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Harford bills on power line construction pass in final day of 2018 General Assembly session

Three bills sponsored by Harford County legislators related to construction of overhead power lines, spurred by the controversial Transource Energy Independence Energy Connection project in northern Harford, have been passed by the Maryland General Assembly,
Three bills sponsored by Harford County legislators related to construction of overhead power lines, spurred by the controversial Transource Energy Independence Energy Connection project in northern Harford, have been passed by the Maryland General Assembly, (Courtesy Transource Energy)

Three bills sponsored by Harford County legislators related to construction of overhead power lines, spurred by the controversial Transource Energy project in northern Harford, have been passed by the Maryland General Assembly, including one that passed Monday in the final hours of the 2018 legislative session.

House Bill 1126, sponsored by Democratic Del. Mary Ann Lisanti, sets up "criteria to consider" before the Maryland Public Service Commission issues a certificate for public convenience and necessity, which allows an applicant to proceed with building or modifying power lines and generating facilities. The bill passed the Maryland Senate and returned to the House of Delegates for final passage Monday, according to the General Assembly website.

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The 90-day session, which started in January, ended at midnight Monday.

Transource Energy is seeking approvals from Maryland and Pennsylvania to build two sections of new power lines across the Mason-Dixon Line, new substations and upgrade existing substations in the western and eastern parts of both states. The project is called the Independence Energy Connection.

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The 15-mile eastern route would pass through southern York County, Pa., and Norrisville in northwestern Harford, and end at the Conastone substation in Norrisville.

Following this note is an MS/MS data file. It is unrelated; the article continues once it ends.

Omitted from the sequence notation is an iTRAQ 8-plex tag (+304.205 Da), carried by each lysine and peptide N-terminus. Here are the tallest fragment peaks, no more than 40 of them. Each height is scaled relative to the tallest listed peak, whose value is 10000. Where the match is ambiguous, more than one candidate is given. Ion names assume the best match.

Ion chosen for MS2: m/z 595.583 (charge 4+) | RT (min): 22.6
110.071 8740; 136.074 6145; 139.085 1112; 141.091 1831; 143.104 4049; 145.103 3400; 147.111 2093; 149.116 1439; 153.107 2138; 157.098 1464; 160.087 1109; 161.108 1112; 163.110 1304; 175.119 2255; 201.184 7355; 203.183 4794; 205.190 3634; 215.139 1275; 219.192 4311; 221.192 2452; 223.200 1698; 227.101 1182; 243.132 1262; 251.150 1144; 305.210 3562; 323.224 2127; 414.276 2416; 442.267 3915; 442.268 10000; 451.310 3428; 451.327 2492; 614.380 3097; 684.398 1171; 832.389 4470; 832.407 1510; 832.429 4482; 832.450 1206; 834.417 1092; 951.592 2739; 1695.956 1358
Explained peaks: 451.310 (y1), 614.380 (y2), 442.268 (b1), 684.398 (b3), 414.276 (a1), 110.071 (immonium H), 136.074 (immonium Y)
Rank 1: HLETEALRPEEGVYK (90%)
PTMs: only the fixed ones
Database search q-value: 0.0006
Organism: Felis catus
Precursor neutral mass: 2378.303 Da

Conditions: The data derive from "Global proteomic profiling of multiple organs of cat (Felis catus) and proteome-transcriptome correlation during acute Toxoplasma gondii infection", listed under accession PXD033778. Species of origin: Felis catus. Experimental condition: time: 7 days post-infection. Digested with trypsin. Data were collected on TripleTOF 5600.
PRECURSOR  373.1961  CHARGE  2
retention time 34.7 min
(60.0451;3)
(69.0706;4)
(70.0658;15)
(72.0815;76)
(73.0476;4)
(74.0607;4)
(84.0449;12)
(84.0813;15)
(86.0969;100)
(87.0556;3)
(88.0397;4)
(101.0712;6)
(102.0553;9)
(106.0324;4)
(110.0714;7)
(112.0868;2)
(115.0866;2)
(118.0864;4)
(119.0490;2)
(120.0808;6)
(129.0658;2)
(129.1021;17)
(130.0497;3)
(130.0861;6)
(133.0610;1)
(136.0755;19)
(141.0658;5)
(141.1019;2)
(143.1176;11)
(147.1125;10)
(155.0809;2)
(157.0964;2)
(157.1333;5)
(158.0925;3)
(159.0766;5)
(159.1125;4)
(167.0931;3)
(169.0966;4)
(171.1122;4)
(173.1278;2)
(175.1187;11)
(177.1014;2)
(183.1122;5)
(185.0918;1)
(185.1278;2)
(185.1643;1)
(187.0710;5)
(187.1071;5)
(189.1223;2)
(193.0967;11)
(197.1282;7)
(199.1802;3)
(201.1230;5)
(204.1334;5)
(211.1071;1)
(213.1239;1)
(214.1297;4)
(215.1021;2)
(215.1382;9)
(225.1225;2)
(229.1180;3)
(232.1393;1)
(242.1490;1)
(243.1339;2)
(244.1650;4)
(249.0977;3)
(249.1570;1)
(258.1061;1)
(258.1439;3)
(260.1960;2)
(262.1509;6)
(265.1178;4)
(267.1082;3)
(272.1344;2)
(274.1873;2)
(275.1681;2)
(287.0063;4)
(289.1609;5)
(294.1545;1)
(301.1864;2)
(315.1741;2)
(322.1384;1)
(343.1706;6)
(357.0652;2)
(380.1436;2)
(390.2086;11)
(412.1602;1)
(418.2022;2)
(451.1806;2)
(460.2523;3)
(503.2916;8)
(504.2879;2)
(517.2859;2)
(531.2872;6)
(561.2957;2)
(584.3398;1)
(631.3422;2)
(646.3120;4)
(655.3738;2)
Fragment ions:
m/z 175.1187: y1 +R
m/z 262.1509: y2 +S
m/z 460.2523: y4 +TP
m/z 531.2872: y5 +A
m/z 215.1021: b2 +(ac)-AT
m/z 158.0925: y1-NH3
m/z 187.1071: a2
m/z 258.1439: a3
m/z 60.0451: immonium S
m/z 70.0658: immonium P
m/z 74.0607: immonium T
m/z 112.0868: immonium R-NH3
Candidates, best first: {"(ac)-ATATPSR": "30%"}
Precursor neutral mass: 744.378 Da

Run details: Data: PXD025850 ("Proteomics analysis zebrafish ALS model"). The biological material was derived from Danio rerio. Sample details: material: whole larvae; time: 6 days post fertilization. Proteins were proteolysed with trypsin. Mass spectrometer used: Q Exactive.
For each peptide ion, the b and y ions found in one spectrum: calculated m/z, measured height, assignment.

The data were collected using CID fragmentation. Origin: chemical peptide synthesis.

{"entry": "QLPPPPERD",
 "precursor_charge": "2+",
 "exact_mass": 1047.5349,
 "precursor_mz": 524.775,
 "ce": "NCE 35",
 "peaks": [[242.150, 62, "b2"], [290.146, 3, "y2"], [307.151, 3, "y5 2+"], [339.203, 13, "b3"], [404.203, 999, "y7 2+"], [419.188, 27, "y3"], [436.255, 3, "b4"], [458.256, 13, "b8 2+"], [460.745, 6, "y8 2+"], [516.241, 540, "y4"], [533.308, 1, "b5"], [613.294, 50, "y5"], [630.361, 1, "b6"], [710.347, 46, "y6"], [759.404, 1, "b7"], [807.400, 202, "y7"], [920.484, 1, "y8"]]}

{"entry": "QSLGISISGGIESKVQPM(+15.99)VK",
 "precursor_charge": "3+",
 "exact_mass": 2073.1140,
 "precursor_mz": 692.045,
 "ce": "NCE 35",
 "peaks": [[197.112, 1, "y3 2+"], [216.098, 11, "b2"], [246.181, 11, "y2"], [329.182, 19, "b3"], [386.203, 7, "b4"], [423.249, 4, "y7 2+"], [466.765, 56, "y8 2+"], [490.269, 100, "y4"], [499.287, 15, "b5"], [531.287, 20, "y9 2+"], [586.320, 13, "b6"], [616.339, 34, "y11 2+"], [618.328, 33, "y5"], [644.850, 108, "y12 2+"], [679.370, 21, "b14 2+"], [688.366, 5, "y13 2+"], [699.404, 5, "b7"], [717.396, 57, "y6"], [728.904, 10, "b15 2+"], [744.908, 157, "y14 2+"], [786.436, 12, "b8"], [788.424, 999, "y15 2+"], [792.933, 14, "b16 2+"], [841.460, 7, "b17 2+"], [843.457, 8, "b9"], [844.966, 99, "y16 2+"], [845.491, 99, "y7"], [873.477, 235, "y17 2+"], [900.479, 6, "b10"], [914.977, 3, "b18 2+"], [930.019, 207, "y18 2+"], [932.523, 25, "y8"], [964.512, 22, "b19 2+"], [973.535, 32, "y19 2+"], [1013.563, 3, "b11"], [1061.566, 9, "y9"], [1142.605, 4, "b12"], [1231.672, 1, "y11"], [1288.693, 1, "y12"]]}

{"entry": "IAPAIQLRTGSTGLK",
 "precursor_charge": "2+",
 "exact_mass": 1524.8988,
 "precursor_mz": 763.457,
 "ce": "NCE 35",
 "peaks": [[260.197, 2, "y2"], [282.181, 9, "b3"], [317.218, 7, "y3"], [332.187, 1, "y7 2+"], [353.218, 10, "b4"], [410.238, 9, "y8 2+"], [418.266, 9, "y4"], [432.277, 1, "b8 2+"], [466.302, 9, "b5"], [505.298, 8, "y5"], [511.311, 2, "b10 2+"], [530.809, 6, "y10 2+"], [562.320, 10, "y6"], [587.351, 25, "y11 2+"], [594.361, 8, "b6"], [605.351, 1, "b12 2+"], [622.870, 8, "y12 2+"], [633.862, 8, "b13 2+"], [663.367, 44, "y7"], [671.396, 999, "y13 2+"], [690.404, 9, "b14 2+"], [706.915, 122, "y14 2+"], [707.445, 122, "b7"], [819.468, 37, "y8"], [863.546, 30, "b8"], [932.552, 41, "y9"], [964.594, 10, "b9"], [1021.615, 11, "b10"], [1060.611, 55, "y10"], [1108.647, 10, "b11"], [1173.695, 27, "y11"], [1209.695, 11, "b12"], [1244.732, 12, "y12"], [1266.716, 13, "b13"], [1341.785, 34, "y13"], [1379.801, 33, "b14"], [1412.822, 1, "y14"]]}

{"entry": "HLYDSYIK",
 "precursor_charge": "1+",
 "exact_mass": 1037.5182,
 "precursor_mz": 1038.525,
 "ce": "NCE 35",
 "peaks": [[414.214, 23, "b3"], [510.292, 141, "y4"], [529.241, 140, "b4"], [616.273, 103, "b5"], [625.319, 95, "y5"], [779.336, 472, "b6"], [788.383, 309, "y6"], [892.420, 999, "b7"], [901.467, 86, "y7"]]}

Residents have been fighting the project since last summer to protect their homes, businesses, scenic highways and farms that have been placed in county or state agricultural preservation programs. The Harford County government and County Council have expressed their support for the residents' fight, as have state legislators representing the area.

Lisanti's bill requires the PSC to issue final approval for a certificate only after criteria have been met such as the new infrastructure's impact on air and water quality and "due consideration" has been made of "certain alternative routes and certain information related to certain alternative routes," according to the bill text, which was amended in the House to include the provision on alternative routes.

House Bill 869, sponsored by Republican Del. Kathy Szeliga, whose District 7 includes Norrisville, passed the House and Senate Friday. The bill requires applicants for a state certificate to build transmission lines to provide written notice via certified mail to owners of property where the applicant wants to "run a line or similar transmission device over, on, or under" their land. The notice must be provided to adjacent property owners, according to the bill.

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A provision that the PSC "shall consider, and may require" compensation of landowners was removed in the House through an amendment, according to the General Assembly website.

Republican Del. Rick Impallaria, who also represents District 7, sponsored HB-784, which also passed the House and Senate Friday.

That bill covers requirements to "provide certain notice of an application for a certificate of public convenience and necessity on its website and social media platforms" and to "identify whether a certain overhead transmission line is located on certain sites or on land subject to a certain easement under certain circumstances."

Language that repealed the authority of an applicant who has received a certificate to "acquire certain property or rights by condemnation" for power line construction was removed from Impallaria's original bill, along with language establishing a state Workgroup on Overhead Transmission Lines, according to the General Assembly website.

All three bills also include language that they apply only "prospectively" to future projects, not those where applications have been filed before the dates the bills take effect.

Transource filed its applications in Maryland and Pennsylvania in late 2017, and leaders of the fight against the project say a law that passed in the 2017 legislative session giving power line builders like Transource eminent domain authority facilitated the controversial project in Harford County.

The regulatory process leading to approval of the project is still expected to take more than a year, with evidentiary hearings scheduled for February 2019, according to an order on the PSC's website. Public hearings in Harford and Washington counties must be scheduled, too.

The $320 million Independence Energy Connection project would go into service in 2020, pending state approvals, according to Transource.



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